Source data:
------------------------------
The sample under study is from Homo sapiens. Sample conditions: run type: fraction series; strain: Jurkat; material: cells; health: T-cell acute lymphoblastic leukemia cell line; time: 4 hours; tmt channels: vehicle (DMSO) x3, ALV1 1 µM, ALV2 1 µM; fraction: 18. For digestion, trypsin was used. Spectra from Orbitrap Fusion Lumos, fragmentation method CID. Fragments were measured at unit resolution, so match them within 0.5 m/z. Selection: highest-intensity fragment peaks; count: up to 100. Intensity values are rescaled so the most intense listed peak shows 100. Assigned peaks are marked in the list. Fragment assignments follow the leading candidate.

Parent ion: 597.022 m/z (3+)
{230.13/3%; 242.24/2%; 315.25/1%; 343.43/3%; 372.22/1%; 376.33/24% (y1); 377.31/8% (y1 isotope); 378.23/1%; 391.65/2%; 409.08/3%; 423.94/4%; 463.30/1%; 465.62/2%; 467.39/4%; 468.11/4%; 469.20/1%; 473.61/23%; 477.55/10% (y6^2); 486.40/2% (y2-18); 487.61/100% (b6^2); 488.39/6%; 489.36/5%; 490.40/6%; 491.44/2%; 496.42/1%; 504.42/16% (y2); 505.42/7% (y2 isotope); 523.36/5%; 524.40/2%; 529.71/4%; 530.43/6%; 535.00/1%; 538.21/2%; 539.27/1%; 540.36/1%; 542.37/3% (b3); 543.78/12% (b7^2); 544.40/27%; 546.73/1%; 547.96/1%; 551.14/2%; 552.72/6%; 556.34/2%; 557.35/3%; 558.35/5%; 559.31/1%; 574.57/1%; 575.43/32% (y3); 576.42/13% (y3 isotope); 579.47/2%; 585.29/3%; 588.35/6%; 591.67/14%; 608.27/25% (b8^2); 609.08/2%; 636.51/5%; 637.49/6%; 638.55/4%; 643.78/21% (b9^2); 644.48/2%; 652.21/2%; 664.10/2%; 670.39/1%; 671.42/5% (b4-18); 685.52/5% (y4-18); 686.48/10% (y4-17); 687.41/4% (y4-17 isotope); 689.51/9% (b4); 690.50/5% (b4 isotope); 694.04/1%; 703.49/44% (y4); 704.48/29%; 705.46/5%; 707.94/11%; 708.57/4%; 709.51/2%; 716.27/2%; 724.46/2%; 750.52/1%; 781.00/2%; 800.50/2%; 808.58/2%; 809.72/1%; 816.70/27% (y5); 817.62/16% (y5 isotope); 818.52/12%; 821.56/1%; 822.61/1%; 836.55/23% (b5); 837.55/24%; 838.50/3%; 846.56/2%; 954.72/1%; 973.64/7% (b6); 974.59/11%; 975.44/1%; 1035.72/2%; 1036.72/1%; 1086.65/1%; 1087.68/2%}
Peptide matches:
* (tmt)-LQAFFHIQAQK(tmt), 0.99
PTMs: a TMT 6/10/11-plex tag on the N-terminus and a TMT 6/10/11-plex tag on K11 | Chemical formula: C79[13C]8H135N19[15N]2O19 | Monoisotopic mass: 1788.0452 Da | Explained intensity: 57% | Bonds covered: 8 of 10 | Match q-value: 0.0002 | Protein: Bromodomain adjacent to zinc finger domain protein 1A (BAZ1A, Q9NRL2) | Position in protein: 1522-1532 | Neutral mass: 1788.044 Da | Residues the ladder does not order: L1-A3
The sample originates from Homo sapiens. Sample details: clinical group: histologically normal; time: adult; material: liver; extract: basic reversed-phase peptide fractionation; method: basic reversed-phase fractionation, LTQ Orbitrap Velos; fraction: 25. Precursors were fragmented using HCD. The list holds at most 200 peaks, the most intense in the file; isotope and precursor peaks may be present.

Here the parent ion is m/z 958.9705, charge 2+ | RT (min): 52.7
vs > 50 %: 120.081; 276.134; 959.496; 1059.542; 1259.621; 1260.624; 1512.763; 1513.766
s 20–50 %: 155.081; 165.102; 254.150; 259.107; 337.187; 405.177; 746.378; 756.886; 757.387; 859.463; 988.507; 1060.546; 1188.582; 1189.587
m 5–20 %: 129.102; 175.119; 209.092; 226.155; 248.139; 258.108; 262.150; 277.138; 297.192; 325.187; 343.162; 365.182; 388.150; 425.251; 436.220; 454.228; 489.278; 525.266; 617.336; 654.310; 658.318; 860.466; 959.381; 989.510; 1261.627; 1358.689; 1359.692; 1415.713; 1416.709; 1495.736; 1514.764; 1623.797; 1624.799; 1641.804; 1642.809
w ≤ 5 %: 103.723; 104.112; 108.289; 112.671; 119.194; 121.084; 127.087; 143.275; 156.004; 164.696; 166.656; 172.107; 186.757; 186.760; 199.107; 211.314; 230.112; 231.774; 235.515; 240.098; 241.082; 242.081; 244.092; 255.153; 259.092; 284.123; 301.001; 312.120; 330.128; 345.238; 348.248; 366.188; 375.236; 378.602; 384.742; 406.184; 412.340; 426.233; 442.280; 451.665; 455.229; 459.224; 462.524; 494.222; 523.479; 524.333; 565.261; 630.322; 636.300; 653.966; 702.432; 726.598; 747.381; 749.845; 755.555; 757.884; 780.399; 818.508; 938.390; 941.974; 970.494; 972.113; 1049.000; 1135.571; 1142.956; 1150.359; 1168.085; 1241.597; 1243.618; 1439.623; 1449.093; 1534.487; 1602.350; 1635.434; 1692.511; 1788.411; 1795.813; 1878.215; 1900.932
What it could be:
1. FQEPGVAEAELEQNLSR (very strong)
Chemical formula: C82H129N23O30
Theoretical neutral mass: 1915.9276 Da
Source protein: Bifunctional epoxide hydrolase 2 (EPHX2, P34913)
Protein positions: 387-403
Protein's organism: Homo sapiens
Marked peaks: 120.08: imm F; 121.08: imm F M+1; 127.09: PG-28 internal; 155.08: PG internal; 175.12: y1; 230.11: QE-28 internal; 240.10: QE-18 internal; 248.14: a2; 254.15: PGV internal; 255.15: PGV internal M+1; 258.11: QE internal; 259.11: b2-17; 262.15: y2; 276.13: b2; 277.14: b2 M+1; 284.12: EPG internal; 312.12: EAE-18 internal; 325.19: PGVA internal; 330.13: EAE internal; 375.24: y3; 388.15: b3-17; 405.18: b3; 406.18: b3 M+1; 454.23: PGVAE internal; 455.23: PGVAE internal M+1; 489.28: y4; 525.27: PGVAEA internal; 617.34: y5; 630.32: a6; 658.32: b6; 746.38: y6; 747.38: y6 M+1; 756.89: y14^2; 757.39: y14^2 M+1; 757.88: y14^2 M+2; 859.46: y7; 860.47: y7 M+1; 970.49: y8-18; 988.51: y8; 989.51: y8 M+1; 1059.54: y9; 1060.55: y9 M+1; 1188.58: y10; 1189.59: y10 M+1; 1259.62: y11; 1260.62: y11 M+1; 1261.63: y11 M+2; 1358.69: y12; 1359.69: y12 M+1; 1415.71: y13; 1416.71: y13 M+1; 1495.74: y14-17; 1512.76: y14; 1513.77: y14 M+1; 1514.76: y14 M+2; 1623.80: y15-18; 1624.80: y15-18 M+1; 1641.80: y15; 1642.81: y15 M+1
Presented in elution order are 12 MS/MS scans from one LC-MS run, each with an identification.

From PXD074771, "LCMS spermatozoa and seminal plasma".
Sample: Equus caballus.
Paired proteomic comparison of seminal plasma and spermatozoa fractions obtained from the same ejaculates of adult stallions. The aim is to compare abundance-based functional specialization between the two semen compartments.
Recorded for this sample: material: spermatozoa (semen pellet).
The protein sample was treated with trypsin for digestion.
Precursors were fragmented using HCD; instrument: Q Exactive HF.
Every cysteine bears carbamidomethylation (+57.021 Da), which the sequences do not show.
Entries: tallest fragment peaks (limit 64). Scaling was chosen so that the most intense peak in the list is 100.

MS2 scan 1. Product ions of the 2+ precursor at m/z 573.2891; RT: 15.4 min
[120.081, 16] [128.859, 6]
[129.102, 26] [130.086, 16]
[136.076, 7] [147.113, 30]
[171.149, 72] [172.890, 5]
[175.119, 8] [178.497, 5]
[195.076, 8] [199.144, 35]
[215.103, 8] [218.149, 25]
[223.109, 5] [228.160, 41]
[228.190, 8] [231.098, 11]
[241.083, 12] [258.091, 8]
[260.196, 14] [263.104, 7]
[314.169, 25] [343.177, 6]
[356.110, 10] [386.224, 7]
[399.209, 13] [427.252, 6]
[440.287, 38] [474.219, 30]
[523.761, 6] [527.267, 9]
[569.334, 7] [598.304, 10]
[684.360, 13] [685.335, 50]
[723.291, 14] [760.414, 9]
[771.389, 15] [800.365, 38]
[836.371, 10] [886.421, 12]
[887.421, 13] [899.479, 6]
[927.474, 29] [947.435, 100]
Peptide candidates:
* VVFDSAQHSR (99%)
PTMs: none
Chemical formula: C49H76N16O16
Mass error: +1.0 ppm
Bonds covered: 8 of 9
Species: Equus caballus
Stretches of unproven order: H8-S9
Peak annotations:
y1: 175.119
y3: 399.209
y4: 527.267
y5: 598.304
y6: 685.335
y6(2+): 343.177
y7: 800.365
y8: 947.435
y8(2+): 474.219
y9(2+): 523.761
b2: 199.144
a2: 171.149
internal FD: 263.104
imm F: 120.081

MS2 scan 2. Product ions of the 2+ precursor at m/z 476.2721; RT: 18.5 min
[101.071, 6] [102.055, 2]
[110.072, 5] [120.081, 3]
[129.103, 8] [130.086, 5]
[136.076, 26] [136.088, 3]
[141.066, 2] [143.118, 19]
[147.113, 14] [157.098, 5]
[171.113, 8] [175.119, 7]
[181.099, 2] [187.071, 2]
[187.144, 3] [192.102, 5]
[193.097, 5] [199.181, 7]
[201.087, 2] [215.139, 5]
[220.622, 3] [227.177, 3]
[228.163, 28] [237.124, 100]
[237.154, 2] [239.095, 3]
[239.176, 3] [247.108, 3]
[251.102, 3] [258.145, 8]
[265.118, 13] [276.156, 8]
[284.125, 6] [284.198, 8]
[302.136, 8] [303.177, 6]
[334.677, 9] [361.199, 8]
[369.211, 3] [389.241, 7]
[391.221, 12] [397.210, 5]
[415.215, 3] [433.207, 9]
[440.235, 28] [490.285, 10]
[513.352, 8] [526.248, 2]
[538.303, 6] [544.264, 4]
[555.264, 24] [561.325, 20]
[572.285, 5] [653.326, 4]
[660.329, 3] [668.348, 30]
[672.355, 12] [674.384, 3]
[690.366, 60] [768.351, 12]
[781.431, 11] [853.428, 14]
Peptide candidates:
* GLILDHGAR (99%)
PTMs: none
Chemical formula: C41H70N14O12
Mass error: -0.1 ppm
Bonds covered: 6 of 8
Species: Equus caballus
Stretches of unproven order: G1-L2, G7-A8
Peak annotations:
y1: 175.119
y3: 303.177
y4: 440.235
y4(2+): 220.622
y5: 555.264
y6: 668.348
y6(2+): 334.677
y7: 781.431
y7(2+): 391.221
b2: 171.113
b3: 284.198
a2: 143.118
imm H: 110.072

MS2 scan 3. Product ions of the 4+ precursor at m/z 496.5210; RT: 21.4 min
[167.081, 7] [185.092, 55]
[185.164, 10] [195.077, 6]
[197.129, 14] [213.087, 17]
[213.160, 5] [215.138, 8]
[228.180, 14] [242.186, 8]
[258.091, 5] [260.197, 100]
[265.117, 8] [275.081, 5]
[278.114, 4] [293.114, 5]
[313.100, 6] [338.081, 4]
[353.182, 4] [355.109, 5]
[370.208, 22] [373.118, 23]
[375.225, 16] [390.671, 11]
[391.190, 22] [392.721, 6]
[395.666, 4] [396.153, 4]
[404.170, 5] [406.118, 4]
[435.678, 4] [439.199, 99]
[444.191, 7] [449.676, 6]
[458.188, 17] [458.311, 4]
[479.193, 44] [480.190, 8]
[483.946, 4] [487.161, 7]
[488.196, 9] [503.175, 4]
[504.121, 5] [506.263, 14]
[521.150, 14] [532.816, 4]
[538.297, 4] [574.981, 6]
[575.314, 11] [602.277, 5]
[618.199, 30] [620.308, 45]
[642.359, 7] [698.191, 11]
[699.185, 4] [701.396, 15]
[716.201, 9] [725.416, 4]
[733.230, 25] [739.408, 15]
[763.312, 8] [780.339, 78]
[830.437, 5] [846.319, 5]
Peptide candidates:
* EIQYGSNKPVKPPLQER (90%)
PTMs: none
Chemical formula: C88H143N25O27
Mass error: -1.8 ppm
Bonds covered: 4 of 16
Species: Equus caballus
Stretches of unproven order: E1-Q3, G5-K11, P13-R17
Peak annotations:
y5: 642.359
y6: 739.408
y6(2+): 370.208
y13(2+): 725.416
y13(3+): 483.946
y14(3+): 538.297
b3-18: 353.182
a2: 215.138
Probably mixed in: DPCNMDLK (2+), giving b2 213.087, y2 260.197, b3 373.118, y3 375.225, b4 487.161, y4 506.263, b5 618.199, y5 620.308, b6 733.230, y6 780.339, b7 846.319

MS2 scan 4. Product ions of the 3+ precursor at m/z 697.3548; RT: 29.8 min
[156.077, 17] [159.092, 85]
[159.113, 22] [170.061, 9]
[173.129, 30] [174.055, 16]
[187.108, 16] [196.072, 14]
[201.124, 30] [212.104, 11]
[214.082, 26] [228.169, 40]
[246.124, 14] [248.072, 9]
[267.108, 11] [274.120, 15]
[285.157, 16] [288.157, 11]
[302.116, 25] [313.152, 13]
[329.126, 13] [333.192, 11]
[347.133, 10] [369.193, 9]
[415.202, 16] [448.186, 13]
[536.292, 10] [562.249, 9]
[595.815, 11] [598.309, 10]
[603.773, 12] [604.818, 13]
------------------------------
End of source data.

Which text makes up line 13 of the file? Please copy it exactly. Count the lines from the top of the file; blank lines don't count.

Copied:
What it could be: